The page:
A fundamental part of enjoying travel in Europe is finding places that I call “back doors.” When I first started traveling, back doors to me were Europe’s undiscovered corners and untrampled towns that had, for various reasons, missed the modern parade (like Dingle in Ireland or Salema in Portugal).
These days, my approach is less about discovering the undiscovered and more about using thoughtful back-door travel to get beyond tourist traps, sidestep crowds, broaden perspectives and experience a part of Europe that most travelers miss. Here are some ways to do that.
Create a balanced itinerary. Many travelers go to crowded, touristy places — then complain about the crowds. Take Salzburg. I love this city, but it’s overrun with tourists. Rather than complain about all the people, I celebrate them while enjoying this town of Mozart and “The Sound of Music” — then get on a train and go two hours south to Hallstatt. This beautiful little village — bullied onto a ledge between a towering mountain and a gorgeous lake — is less crowded than Salzburg (but lately it’s becoming more popular).
Stay overnight. Many popular destinations have a tourist rush hour (generally, between the hours of 10 a.m. and 4 p.m.), when everybody floods in from nearby cities, cruise ships and tour buses. These day-trippers inundate the town, see the marquee attractions, do some shopping, then retreat to their home bases.
To enjoy these places without the crowds, spend the night. For instance, the historic Spanish city of Toledo, on a high rocky perch just south of Madrid, is mobbed with day-trippers. But after they leave, locals push away the postcard racks and come out for their paseo — and the real Toledo emerges. Touristy towns really come into their own late at night and early in the morning. If you play it right, it’s just you, floodlit cobblestones and romantic ramparts.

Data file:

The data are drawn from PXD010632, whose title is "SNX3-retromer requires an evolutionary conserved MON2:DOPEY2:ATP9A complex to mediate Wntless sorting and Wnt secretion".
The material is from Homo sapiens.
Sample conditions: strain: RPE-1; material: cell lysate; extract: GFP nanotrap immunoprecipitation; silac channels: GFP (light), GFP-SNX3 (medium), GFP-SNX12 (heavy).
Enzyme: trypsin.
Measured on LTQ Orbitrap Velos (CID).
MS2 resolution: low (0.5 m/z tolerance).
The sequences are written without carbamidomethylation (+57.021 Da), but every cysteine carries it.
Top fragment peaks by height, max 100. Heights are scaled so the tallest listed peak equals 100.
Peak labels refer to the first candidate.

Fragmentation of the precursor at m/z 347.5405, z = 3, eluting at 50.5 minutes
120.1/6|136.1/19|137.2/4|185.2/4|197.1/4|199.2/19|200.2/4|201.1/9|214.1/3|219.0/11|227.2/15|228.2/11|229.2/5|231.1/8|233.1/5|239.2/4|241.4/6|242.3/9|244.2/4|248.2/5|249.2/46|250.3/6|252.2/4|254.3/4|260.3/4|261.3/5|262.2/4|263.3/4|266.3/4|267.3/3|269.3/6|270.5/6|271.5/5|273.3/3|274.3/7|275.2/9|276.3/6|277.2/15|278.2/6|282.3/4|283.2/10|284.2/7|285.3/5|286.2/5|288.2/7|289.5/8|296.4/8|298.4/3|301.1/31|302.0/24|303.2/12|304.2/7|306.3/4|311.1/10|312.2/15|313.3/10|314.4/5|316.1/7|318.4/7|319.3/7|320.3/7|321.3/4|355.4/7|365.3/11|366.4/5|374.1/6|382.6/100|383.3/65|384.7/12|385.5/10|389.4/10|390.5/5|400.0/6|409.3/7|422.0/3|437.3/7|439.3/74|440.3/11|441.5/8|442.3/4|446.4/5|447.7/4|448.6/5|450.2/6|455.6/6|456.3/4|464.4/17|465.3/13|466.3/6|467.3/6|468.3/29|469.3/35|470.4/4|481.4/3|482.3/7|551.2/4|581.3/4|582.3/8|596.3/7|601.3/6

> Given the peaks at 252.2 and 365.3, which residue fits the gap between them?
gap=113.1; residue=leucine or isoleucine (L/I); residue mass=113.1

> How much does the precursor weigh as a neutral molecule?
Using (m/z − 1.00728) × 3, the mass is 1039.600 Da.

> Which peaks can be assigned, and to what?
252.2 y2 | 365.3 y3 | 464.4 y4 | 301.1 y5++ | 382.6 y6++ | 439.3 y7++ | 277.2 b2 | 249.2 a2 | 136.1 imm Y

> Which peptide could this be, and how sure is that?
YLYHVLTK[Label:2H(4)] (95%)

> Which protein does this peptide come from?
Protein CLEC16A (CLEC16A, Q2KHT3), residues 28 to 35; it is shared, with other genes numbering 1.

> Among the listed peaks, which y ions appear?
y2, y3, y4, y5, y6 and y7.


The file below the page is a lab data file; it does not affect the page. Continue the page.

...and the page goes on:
Find lesser-visited alternatives. Many travel dreams are created by the tourism industry, which tend to pump up the cliches of each country. For Germany, it’s castles, beer and the Rhine River. This area, while pretty, also has lots of traffic, train noise, commercialism and bus tourism. But nearby, you can have a similar and quieter experience along the Mosel River. The misty Mosel is what some visitors hope the Rhine will be — peaceful, sleepy, romantic villages slipped between steep vineyards and the river. My favorite town here is Beilstein, where you can sit at your guest house sipping wine produced right in the valley, gazing at views of the river and distant vineyards.
Visit secondary sights. Many travelers focus only on the top sights, missing many worthwhile, less-known attractions. While every tourist in Paris descends on the Louvre and Orsay, places like the Rodin Museum, with a spectacular sculpture garden, or the Cluny Museum, with its mysterious “Lady and the Unicorn” tapestries, are positively peaceful.
It’s also fun to seek out museums suited to your private little fancies. I love human bones, so in Rome, while everyone’s at St. Peter’s, I visit the Capuchin Crypt, with thousands of 18th-century bones stacked artistically. Similarly, if you’re into the Beatles, Barbies, thimbles, shoes or chocolate, there’s a museum in Europe for you.
See today’s Europe. I love Europe today, and oftentimes that’s an angle that travelers miss. In big cities, it’s worth leaving the old town to visit the modern business districts, such as London’s Canary Wharf or Paris’ La Defense.
Lately, I’ve been enjoying the less glamorous second cities — the Chicagos of Europe — such as Antwerp (Belgium), Marseille (France), Liverpool (England) and Hamburg (Germany). A lot of money and effort are being put into revitalizing these once-depressed, former Industrial Age powers, giving them a certain energy that you don’t find in other cities. If you have three days in Edinburgh, spend one of them in Scotland’s second city: Glasgow (just 45 minutes away).
Join the locals. To me, the best back doors are ones where you hang out with Europeans in their element. Visit the weekly market and buy fruit from a local farmer. Attend an evensong service in Britain. Go to a sporting event — soccer in Spain or hurling in Ireland (and just think about all the cultural insights Europeans would gain if they attended an American tailgate party and college football game). Join the old retired French guys in a game of petanque. Or visit a Budapest bath, slip into a too-tight bathing suit and challenge some big guy to a chess match.
— Tribune Content Agency